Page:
Unions, never happy with a free market, often try to curtail competition by having their union-bought political allies pass legislation.
Such is the case in Minnesota, where a Teamsters-backed bill is moving through the state legislature to block members of the Minnesota Craft Brewers Guild from opening taprooms and selling glass jugs, “growlers,” of beer on Sunday.
Local craft beer has grown from a neighborhood economic boost to a tourism draw and even a lifestyle and political force.
Because of that popularity, the bill to exempt the taprooms from Sunday sales seemed to be sailing through, passing commerce committees in both houses. Then something happened.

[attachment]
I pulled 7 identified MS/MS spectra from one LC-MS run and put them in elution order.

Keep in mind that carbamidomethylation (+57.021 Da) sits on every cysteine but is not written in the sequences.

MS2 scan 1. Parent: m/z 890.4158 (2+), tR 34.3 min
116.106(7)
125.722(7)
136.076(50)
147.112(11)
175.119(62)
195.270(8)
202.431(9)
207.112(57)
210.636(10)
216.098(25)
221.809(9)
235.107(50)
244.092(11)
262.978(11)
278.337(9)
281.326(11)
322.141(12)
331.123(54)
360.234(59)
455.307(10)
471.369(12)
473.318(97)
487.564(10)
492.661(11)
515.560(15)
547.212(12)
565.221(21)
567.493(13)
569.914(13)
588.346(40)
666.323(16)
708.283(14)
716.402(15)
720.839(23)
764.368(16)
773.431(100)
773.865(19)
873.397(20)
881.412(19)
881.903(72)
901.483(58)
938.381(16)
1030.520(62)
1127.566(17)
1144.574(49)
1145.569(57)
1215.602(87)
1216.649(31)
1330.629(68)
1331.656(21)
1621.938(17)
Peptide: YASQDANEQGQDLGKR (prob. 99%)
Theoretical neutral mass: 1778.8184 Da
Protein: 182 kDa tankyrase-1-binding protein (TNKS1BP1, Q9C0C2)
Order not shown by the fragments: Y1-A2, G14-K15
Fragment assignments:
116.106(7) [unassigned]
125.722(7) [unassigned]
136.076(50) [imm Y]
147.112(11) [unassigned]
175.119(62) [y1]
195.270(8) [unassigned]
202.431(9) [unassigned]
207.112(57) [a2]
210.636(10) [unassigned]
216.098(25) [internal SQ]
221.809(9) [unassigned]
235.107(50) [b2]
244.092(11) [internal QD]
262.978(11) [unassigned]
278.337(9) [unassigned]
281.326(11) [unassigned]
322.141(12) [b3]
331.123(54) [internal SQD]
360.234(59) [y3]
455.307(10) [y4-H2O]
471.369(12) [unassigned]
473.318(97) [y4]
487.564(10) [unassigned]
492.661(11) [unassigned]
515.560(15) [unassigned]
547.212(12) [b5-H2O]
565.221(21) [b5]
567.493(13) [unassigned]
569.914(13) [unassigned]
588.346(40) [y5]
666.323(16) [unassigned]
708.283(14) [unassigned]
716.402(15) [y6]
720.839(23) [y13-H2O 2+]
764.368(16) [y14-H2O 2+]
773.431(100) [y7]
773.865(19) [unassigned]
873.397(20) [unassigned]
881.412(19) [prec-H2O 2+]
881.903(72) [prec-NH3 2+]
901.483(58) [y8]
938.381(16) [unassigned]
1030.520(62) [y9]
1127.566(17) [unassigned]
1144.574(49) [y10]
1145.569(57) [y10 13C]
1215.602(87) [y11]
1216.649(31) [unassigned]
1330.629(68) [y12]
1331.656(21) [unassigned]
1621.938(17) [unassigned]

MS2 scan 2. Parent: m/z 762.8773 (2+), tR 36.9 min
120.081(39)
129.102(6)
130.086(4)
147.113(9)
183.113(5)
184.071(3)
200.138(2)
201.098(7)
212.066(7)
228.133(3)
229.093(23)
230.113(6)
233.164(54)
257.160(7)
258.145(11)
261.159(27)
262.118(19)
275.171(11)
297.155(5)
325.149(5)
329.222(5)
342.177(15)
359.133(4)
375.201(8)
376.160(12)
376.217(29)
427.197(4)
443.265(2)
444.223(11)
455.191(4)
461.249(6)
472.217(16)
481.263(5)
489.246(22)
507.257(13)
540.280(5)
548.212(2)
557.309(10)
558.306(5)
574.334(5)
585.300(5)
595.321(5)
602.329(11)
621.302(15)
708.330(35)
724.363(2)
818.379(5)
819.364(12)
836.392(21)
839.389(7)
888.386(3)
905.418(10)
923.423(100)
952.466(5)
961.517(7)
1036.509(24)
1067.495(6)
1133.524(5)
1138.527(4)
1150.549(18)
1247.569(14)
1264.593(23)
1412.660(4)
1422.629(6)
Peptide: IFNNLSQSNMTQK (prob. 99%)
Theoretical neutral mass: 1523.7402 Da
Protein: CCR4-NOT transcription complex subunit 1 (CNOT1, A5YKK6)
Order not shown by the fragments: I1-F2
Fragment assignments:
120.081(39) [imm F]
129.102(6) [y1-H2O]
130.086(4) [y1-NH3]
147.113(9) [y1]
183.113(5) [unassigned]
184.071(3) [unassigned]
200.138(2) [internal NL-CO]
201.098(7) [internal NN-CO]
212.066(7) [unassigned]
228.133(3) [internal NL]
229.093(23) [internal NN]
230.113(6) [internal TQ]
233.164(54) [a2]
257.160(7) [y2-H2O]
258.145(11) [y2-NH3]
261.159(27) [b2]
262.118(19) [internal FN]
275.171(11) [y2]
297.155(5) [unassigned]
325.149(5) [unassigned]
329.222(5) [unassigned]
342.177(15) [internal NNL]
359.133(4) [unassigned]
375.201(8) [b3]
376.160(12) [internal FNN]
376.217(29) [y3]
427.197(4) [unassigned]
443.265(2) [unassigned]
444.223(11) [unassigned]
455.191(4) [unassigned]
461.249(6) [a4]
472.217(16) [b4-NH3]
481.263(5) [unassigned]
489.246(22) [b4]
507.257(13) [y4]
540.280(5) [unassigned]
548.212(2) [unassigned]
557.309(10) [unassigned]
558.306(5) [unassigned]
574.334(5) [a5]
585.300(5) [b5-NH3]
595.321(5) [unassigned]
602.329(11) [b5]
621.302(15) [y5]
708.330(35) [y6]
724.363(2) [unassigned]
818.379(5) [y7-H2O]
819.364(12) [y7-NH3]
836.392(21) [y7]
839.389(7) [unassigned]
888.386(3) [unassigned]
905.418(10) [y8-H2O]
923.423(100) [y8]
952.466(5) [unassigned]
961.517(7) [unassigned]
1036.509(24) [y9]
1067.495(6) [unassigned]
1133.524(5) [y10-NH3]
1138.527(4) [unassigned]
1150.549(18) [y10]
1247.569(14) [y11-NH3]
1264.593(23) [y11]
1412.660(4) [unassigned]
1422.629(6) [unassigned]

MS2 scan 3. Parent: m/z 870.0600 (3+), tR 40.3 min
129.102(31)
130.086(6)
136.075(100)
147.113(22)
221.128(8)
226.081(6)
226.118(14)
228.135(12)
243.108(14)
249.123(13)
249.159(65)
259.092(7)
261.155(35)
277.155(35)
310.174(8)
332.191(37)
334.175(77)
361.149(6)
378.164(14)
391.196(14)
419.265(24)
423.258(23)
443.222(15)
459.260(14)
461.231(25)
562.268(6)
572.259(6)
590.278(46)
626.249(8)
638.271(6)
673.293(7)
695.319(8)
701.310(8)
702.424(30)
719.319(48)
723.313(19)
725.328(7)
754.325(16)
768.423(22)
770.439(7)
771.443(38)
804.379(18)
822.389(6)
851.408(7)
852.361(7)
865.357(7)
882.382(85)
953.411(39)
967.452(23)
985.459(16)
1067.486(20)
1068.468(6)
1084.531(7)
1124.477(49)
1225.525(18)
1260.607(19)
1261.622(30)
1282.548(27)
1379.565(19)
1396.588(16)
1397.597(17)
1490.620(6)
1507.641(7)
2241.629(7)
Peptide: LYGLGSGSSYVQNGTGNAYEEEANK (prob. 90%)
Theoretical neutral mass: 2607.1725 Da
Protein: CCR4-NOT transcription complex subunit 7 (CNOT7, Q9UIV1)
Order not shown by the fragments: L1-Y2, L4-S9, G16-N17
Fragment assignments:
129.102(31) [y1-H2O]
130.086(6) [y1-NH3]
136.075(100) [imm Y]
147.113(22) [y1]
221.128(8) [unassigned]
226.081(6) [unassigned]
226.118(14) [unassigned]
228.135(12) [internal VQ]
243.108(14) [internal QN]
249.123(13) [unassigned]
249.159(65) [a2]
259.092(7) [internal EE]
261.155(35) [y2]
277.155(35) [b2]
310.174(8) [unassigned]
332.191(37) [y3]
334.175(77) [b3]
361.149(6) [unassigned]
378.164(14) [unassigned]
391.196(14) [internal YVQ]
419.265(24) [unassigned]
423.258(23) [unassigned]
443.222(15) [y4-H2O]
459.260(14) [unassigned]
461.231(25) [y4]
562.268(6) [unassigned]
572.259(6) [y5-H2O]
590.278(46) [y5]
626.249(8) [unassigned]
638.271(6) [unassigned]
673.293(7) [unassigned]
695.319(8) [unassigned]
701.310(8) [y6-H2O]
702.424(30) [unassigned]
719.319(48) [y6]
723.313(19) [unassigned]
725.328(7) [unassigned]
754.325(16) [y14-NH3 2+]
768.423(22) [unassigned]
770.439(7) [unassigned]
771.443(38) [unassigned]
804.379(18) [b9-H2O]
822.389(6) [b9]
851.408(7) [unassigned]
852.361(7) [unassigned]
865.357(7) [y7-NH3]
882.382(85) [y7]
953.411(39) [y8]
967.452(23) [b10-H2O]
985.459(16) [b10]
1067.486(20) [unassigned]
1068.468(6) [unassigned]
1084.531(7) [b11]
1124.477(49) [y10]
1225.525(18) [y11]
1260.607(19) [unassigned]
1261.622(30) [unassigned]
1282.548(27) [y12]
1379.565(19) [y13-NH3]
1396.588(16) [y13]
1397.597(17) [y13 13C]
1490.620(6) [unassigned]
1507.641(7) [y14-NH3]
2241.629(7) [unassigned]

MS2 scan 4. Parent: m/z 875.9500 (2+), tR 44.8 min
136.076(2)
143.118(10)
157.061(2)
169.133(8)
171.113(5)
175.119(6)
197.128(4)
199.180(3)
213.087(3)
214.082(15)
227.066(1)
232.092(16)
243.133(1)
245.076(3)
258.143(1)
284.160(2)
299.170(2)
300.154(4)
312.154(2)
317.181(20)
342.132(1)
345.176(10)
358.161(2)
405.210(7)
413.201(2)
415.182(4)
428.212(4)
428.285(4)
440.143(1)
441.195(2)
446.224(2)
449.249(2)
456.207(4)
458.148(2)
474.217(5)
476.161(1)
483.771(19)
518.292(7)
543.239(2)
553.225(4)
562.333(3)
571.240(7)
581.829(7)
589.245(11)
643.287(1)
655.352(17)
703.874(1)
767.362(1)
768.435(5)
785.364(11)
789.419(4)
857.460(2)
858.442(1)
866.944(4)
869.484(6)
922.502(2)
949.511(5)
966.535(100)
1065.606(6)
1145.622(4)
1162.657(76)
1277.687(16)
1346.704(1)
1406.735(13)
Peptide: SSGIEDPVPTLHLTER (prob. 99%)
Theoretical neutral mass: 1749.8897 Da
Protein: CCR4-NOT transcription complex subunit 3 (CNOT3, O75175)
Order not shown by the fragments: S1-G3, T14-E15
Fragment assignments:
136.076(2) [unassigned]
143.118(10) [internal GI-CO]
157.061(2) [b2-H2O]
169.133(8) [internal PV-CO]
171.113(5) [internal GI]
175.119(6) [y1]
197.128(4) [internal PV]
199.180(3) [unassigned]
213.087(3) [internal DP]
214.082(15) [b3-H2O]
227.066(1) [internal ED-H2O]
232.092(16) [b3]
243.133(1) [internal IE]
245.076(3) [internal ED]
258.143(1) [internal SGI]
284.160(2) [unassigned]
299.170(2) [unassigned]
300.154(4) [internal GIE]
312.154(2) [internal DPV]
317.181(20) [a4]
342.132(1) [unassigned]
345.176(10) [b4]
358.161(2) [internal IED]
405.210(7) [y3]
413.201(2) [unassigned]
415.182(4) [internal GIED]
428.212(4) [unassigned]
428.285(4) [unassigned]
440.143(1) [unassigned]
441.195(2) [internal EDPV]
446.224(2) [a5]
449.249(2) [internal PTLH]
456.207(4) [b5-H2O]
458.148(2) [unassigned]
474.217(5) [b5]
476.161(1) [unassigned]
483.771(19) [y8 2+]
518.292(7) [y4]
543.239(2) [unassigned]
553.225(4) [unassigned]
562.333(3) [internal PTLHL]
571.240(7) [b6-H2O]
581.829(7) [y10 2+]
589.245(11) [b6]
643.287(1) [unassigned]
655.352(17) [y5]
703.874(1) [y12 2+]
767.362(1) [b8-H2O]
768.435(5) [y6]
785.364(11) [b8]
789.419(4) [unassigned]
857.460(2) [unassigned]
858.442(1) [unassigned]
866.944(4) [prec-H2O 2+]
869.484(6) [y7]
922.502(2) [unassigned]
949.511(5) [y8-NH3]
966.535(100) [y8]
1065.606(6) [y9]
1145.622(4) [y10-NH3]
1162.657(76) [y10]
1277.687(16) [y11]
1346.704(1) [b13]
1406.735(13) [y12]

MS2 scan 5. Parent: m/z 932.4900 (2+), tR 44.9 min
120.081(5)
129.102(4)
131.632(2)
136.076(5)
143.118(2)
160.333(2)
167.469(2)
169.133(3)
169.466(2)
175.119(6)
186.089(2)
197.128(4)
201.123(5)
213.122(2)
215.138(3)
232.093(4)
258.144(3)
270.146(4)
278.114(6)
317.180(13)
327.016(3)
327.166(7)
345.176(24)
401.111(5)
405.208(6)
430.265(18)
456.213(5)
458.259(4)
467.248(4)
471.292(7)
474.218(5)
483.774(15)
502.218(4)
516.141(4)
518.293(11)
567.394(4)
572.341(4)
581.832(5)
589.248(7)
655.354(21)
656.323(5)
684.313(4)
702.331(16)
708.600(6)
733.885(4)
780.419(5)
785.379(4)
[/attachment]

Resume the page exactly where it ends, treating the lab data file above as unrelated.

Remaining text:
The powerful Teamsters union recently began contacting legislators, saying they were not in favor of the bill. A wholesaler that employs Teamsters apparently notified the union that passage of the bill would let them reopen labor contracts, potentially having an impact on wages and benefits of members.
So once again, even the slightest attempt to refine the state’s Byzantine liquor laws with some common sense adjustments — to benefit consumers and business owners — has become threatened, this time by union muscle.